This is Amanda.
Amanda was one of my students back in 2012. In November 2014, she found a lump the size of a marble in her right breast. Doctors told her she was too young. Only 21. Just a fibrocystic breast change, they said. Here, take some pain pills, there is nothing to be afraid of.
On June 5, 2015, at 22 years of age, Amanda found out she had Stage 2 Grade 3 breast cancer. Invasive ductal carcinoma ER and PR positive HER2 negative. On September 9, 2015, she underwent a double mastectomy, no reconstruction.
The images in this post were taken a month after her surgery. On May 5, 2016, Amanda completed her last chemotherapy session. She continues treatment with a monthly shot that will span the next five years.
This is Amanda’s voice:
“Your test results came in. It’s breast cancer.”
I hung up the phone and broke down. My son was right there and tears started to fall.
When you get diagnosed with cancer, you automatically think DEATH. What about Jayden? What about my family?
You hear stories of people who are diagnosed…then die.
I didn’t want that to be me.
How do you move forward when your breasts get taken away? When all your hair falls out from treatments? How can you be happy when you’re sick 24/7? When you can no longer wear lace bras or lingerie or cute tops because there’s nothing but two scars and no breasts?
How can you feel sexy or pretty when you don’t look like you?
Wearing big sweatshirts and t-shirts because bras are twice as annoying.
Swelling from doing too much.
People staring because your scars go to your armpits.
Having the most simple things like a cold be an emergency room visit.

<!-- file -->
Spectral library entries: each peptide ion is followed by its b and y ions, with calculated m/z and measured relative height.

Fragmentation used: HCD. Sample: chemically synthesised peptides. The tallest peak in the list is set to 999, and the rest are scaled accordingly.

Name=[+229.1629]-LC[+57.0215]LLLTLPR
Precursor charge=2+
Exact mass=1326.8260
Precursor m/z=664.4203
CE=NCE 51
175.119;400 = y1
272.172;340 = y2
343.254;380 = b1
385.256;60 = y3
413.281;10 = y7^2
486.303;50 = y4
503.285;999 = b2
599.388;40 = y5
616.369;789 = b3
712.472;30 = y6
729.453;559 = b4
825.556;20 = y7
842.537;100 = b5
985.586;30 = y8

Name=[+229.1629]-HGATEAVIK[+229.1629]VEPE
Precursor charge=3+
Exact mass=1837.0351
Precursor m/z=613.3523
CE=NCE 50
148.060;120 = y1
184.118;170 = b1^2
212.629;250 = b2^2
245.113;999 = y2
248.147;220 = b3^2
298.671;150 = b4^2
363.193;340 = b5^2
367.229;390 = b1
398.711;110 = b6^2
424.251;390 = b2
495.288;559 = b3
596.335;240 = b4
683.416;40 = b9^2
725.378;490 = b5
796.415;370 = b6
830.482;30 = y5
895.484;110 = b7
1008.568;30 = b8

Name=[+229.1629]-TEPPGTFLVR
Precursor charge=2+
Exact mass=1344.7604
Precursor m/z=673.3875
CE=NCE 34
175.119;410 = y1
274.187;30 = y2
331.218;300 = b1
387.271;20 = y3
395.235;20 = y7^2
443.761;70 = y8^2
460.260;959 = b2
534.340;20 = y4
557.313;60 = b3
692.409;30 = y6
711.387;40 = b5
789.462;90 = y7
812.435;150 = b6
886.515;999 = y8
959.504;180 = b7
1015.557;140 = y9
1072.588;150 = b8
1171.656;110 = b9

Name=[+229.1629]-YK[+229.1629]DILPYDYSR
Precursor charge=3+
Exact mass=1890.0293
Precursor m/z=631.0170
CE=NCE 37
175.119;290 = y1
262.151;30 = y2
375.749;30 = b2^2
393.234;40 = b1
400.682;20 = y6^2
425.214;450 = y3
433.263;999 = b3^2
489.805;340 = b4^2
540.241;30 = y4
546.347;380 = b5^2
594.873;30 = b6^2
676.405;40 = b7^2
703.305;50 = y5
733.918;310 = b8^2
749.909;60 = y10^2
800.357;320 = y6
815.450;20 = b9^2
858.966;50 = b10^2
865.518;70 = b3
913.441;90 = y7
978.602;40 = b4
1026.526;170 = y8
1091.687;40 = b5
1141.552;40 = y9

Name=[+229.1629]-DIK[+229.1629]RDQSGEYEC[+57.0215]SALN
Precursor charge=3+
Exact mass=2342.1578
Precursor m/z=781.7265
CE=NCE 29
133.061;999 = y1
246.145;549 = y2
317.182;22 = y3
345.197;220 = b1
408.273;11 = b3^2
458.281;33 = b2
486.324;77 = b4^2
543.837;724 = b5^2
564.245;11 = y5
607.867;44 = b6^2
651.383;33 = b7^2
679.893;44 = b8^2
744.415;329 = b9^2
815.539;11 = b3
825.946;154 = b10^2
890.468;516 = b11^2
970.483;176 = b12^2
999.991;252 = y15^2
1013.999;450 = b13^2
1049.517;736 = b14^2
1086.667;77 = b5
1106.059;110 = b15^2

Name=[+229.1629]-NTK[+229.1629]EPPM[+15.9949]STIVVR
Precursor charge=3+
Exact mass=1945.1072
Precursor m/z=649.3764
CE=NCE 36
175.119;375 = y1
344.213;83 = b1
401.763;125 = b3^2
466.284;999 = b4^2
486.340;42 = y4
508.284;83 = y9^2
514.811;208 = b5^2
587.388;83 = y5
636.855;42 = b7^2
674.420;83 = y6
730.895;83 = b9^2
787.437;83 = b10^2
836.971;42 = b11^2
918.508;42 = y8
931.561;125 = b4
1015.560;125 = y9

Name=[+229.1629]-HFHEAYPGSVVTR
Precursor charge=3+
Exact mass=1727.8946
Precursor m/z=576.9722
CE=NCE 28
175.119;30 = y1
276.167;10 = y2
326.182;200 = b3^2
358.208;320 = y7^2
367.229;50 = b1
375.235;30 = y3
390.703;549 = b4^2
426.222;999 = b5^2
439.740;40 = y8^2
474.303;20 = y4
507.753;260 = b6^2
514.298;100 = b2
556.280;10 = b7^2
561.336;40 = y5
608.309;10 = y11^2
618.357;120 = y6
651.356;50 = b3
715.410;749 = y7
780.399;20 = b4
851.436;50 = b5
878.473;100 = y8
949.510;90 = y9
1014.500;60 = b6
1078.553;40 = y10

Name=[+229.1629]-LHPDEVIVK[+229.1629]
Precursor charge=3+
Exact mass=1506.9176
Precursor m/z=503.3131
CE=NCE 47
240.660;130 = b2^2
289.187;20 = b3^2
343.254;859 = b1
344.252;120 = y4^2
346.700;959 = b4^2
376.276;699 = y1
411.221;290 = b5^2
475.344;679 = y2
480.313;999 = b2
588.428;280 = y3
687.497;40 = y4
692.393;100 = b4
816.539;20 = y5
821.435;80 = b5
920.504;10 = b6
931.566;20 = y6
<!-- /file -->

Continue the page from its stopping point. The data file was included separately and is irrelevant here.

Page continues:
The Red Devil. Taxol. Fevers, colds, nausea. No eating. No energy.
80 lbs. Maybe less.
I miss who I used to be.
I miss feeling attractive and being able to dress up and do my hair.
The first time I had the chance to see my scars. I looked away. I wasn’t ready. I remember pulling my dressing off and crying. Two lines and flat. No nipple. No tissue. Nothing but tubes showing through my skin. I hated my own body.
I support breast cancer awareness, pink this and that, but it’s annoying because they don’t show the true damage.
This photo is my favorite. It captured my emotions toward my cancer. The pain, the embarrassment. Wanting to cry. In this moment, I was lost in thought. This is me. This is my body. This is what breast cancer does to you.
Breast cancer isn’t pretty and pink like it seems.
I’m far from the person I used to be.
I personally don’t like the word survivor.
No one really survives cancer.
It will always be a part of me.
Moving on is hard, knowing I can’t do certain things anymore . It has changed me a lot. I’ve learned life is too short, so enjoy the little things.
After I was diagnosed, I regretted not doing the things I wanted. I told myself that if I finish this fight, after chemo, I’ll achieve my goals.
One week after my last chemo, I jumped into college. That way, if it comes back, I can be proud of what I’ve accomplished. If it comes back worse than before, I can expect the worst knowing I’ve left something that my son and family can remember me by.
Being only 23 and having to think “what if” is hard, but I’m not in the clear, even with all this medication.
Cancer motivated me to work with other cancer patients going into this fight. Not knowing the outcome, only having fear and hope.
Cancer affects me every day, but I am thankful to be here. I look forward to being a nurse and working with cancer patients. I look forward to building my family and fighting until there’s nothing left in me.